Budget cuts lead to ads in schools

Advertisement for an aquarium on school lockers. Courtesy of Creative Commons.

Creative Commons

Advertisement for an aquarium on school lockers. Courtesy of Creative Commons.

Throughout the years, schools have been receiving more and more budget cuts forcing them to make difficult decisions. Cutting school programs such as music, theater, art, culinary, and more have become a reality for many schools whose efforts to raise funds have not been successful.

Appearing as an alternative option to budget cuts, advertisements in schools have become a growing part of many students’ lives.

Ads appear in the classroom as early as elementary with the “Book-It” program which gives students free coupons for Pizza Hut personal pan pizzas in exchange for their reading.

Although it can appear as a positive way for students to be motivated to read, it goes much deeper than that.

By giving children a free pizza coupon, Pizza Hut brings in not only those kids, but the families of those kids. Since the coupon is only enough for a pizza for one person, the rest of the child’s family has to buy their own pizza, so by giving the child a free pizza, Pizza Hut is making a lot of money off of the family of that child.

This type of marketing expands all the way through middle and high school where companies like Frito-Lay have been making alternative products to meet the required school health standards. For example, Frito-Lay has been producing low-fat Doritos specifically for schools since 2010 when Michelle Obama got her school health plan passed, “The Healthy, Hunger Free Kids Act”.

The low-fat Doritos were made to fit the new school health standards back in 2010 so that they could keep selling their products to schools.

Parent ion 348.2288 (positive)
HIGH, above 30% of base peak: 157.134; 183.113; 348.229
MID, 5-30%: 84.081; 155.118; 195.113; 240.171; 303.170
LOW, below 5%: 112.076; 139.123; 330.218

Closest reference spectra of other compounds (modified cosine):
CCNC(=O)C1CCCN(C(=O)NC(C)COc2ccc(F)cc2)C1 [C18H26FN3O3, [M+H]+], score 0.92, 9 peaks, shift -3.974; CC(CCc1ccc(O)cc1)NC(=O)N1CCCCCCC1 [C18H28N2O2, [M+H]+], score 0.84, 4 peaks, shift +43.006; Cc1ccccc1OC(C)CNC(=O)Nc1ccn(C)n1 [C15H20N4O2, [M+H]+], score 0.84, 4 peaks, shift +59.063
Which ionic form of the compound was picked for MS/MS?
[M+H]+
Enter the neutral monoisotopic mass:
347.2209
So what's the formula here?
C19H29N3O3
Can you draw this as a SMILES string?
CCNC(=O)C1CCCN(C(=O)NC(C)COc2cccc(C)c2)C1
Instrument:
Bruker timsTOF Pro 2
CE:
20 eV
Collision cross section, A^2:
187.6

The reason for this is not mainly about selling them to schools since they do sell them at a discounted price, but for advertisement.

If kids are eating Doritos at school, they are much more likely to buy them for full price outside of school later on. Just like Pizza Hut, they are making sure that kids are receiving their products at a young age so that they are more likely to continue to consume them outside of school.

One of the biggest risks that comes with advertising junk food in schools is obesity.

According to a study conducted by the Cancer Research Center, kids that see more ads about junk food are more likely to consume more junk food.

The study showed that kids who watched one more fast food ad above the average of six per week ate an average of 350 more calories of foods high in salt, sugar, and fat per week than kids who watched the average amount of ads.

With the child obesity rate at 18.5 % in the US, according to the National Center for Health Statistics, pushing more ads onto kids for unhealthy products is only going to increase this alarming statistic.

In addition, kids do not have a choice on whether they are exposed to ads in the classroom or not, and neither do their parents.

Students spend an average of 35 hours in school every week, and they are not given the choice of whether to be there or not. It is immoral to be making money off kids who have no choice other than to be there each day.

Yes, there is financial gain in schools displaying ads, and yes more money does mean that the school can do more for students, but is it worth it?

Public schools should not have to resort to ads to simply keep their doors open each day. Instead of trying to patch up the damage, we need to address the root of the problem: the lack of funds given to public schools by the government.

The purpose of school is being threatened by budget cuts, allowing companies to come into a school setting and influence kids for their own agendas.

Are students at school to learn or to be commercialized?